Amelia Sykes – Ryerson University Exchange – Starting out

One week in Canada and finally everything has just about fallen in to place.

I’m writing this post from my new (rather uncomfortable) bed in my share house apartment bedroom. Pretty exciting stuff.

The process has been a whole lot easier than anticipated – I’ve spent the last couple of days scouring Craigslist and Kijiji (Canadian version of Gumtree) for a room in a share house and within a couple of days have landed a spot that’s within walking distance of uni, located in a really cool suburb (Kensington Area) and living with a group of young students/travelers who are a similar age to myself. Super ideal. If student housing accommodation isn’t for you, then I would definitely recommend doing something similar, as the whole process was surprisingly cruisey.

Prior to my arrival in Canada, I traveled around the states for one month. New York, Seattle, LA, San Francisco, finishing up at Burning Man festival then off to Toronto –ย  its been a blast. One month of travel is just enough time to spread your wings and explore a bit before getting back on track and into a routine again.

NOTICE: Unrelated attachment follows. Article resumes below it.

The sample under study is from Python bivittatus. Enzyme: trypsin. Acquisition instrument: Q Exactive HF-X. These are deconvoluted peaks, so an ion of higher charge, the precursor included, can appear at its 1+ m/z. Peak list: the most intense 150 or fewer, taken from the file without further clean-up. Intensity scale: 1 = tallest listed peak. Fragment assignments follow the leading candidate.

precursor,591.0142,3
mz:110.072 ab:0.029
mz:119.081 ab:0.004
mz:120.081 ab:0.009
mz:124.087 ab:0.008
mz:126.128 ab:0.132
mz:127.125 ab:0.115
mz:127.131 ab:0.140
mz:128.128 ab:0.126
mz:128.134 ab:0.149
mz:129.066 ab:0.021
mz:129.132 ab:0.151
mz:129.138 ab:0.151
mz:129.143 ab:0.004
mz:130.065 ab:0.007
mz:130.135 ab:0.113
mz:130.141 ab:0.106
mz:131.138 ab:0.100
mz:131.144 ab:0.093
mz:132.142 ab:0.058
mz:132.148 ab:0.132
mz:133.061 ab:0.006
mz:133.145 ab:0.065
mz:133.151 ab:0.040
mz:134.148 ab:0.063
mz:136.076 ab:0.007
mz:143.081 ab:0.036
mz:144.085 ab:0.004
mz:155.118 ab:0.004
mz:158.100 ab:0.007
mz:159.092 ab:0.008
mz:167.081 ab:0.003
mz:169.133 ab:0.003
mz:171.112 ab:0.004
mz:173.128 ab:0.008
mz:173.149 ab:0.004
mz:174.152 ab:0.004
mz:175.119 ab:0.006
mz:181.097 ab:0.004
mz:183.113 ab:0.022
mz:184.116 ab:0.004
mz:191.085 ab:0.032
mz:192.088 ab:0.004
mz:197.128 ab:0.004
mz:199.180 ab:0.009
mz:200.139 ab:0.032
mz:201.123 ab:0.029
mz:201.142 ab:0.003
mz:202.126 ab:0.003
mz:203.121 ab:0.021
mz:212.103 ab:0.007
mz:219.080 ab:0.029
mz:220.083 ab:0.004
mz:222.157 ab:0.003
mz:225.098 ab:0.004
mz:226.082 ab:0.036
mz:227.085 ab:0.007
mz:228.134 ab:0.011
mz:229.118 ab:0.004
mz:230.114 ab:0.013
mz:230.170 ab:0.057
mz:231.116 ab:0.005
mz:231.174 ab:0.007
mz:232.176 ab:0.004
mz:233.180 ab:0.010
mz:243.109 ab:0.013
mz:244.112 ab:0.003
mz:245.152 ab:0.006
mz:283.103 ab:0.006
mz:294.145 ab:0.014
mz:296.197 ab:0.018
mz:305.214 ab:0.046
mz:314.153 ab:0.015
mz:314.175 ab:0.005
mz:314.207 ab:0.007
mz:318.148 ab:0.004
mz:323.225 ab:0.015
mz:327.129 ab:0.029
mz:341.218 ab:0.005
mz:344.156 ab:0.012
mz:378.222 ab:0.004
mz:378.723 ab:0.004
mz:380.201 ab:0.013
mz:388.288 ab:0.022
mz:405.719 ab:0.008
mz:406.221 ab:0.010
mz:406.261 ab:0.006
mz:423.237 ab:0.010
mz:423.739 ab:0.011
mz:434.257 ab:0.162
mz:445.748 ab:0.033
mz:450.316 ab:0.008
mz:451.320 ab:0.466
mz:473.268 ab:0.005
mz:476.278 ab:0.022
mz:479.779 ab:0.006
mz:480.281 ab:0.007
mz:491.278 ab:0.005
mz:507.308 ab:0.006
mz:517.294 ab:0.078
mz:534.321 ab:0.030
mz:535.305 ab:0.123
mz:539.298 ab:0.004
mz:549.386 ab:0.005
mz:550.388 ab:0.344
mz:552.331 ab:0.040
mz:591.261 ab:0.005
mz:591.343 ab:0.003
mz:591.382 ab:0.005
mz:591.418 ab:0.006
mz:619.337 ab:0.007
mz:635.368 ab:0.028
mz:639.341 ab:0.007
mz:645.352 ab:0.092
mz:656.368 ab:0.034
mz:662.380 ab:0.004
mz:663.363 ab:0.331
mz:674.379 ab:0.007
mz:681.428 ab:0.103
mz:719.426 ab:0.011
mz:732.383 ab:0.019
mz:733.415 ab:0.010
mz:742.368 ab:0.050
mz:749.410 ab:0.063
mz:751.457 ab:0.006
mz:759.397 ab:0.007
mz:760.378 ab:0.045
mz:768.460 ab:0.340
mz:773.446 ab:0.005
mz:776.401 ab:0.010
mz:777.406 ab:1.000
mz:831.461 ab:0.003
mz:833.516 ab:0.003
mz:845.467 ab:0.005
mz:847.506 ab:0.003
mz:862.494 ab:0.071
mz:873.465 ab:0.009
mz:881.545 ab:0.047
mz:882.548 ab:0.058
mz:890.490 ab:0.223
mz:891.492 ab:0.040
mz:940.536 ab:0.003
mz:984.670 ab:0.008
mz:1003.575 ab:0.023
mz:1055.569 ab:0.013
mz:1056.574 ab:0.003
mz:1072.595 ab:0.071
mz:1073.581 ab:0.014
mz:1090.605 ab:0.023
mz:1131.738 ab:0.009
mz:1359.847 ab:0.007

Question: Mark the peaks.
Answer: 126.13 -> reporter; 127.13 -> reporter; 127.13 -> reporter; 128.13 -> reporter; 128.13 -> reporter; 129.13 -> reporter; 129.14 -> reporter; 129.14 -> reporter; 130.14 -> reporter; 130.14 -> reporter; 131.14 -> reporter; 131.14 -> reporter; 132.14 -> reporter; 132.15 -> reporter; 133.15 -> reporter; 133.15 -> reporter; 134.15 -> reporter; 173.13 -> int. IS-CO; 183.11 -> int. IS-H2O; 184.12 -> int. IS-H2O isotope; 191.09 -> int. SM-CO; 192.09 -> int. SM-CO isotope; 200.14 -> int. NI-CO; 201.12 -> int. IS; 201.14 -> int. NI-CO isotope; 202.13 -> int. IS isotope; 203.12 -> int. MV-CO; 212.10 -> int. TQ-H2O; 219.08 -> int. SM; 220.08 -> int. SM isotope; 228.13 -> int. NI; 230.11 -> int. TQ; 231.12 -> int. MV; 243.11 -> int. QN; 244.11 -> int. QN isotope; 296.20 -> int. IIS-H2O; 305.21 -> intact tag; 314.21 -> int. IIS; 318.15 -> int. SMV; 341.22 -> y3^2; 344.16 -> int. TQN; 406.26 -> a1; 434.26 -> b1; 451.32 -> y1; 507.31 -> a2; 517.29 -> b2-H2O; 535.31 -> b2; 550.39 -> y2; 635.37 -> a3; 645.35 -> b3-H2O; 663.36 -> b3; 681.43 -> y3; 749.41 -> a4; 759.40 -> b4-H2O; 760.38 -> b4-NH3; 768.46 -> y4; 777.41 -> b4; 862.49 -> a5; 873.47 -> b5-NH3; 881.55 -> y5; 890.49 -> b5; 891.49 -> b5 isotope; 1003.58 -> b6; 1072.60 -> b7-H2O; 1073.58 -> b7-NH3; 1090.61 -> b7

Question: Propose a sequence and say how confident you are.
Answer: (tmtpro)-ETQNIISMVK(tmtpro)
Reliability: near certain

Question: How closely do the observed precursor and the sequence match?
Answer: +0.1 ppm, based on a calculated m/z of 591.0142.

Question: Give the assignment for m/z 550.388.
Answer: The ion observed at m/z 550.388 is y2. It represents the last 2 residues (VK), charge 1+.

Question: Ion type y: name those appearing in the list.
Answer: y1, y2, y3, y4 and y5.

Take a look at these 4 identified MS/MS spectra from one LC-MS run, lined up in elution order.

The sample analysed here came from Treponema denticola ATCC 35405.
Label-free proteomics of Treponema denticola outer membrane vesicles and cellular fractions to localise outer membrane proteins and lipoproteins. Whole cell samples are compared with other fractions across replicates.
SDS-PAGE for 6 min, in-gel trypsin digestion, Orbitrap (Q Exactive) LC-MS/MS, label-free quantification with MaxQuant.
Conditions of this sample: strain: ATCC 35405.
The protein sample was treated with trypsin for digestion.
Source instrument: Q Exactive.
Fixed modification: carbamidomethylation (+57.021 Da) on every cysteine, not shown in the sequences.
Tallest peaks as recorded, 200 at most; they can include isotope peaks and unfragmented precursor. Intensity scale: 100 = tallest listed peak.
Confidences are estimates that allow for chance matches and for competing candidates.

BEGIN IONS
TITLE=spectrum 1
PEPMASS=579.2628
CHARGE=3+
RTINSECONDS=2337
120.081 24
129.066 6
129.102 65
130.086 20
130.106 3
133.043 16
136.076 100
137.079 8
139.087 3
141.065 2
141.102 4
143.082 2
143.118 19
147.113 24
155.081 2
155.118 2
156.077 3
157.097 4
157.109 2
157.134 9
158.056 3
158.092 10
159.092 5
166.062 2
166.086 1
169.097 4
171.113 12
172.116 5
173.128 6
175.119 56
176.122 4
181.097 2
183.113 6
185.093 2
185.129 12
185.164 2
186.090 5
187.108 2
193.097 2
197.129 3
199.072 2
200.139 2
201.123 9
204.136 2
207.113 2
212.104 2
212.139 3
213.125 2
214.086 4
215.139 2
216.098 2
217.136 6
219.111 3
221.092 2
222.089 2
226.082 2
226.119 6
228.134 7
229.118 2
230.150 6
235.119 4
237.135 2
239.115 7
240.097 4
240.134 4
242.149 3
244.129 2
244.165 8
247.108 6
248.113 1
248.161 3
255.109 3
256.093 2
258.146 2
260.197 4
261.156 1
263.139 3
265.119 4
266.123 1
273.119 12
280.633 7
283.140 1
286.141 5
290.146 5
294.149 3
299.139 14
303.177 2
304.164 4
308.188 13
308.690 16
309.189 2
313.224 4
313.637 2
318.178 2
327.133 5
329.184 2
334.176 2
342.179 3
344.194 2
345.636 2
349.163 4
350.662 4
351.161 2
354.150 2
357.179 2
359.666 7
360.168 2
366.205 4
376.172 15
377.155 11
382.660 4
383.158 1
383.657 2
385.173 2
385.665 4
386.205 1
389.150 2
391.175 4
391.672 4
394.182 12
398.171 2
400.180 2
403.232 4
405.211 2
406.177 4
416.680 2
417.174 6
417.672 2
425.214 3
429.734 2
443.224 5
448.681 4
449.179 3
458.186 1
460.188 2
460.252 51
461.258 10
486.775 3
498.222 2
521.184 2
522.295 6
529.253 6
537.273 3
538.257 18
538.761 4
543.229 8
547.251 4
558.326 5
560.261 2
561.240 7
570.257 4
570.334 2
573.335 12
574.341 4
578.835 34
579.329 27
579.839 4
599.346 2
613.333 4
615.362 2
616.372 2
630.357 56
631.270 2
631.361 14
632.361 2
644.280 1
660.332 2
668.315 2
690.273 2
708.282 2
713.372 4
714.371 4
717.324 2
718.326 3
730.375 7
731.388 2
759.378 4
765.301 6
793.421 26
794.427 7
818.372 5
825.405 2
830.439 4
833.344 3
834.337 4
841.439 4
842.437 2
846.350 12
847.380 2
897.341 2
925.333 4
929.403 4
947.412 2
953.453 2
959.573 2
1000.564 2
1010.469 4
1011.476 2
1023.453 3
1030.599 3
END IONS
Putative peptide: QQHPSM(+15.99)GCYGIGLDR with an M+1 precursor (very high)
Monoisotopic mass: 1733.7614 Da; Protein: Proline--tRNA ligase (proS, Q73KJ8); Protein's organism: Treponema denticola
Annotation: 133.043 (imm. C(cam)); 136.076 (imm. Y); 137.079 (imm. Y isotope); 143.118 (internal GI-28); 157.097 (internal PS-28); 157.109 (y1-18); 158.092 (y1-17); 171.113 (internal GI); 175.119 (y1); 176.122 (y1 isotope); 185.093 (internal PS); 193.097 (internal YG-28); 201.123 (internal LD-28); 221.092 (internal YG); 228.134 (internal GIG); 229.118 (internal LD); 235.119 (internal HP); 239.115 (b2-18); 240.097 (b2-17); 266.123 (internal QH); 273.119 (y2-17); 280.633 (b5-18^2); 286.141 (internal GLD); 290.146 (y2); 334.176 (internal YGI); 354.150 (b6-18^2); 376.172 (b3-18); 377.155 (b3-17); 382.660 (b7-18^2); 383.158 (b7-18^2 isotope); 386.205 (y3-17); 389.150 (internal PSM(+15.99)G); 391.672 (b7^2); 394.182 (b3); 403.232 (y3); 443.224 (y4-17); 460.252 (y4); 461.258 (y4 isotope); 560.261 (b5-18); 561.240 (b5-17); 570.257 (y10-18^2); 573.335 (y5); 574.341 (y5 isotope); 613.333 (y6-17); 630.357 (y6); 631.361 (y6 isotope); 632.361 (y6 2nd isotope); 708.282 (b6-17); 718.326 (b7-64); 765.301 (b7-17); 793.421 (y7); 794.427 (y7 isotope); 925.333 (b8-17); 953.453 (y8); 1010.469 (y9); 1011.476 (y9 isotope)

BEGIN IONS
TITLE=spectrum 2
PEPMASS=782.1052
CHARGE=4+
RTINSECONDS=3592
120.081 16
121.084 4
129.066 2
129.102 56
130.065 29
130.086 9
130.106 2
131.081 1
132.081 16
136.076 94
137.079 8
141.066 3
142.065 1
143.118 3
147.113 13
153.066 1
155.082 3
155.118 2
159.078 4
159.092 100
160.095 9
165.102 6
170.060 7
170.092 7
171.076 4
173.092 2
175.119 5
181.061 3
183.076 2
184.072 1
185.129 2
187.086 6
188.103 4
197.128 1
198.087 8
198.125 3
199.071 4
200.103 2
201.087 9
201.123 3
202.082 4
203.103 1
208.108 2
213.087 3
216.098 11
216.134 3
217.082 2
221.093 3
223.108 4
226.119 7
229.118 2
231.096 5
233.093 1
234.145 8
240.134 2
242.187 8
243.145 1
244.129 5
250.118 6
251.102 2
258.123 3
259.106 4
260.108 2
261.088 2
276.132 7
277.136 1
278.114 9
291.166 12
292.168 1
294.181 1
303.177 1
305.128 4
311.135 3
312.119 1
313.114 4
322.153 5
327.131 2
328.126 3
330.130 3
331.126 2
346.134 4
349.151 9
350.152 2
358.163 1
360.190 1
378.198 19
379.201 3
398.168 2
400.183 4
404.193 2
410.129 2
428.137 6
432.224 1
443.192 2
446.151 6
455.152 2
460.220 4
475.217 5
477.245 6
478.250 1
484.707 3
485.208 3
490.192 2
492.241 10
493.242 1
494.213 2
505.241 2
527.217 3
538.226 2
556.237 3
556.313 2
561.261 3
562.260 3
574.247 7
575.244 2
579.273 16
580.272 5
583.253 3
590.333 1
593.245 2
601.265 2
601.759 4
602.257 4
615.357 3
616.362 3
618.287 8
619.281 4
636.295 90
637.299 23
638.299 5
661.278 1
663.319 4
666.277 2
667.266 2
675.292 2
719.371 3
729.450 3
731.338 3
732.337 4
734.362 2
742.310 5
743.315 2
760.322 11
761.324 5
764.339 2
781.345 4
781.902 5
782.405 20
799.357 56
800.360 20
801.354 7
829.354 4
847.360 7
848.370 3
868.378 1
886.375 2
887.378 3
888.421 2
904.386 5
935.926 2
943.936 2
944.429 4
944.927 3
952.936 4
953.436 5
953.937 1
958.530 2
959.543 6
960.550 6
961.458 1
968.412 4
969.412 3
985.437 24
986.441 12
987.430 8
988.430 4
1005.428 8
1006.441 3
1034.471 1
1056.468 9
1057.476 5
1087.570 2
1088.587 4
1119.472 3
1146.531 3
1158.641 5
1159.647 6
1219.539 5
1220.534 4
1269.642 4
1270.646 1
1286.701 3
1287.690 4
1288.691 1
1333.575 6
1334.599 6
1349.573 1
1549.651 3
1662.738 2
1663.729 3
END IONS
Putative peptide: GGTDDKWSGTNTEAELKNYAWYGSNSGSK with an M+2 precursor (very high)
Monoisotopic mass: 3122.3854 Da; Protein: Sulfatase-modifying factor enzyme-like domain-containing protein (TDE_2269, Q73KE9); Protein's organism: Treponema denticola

Right now my subjects are a bit all over the place. I have successfully enrolled in three courses, however I still have one direct equivalent to match. The course I had matched has unfortunately reached full capacity at this time. My subject coordinator at Ryerson has been fantastic, really organised and readily responding to messages, so this has definitely helped put my mind at ease. It’s really important that you get on top of your subjects straight away when you arrive – once that’s sorted you’ll have all the time in the world to relax and explore your new home!

A month of solo travel has really proven to me just how rewarding it is to put yourself out there sometimes. Sure it might be a little uncomfortable to chat to strangers, but what do you really have to lose? Most of my greatest memories so far have been created when I’ve put myself out there and engaged in conversation with complete randoms. Once you do it a couple of times, it just gets easier.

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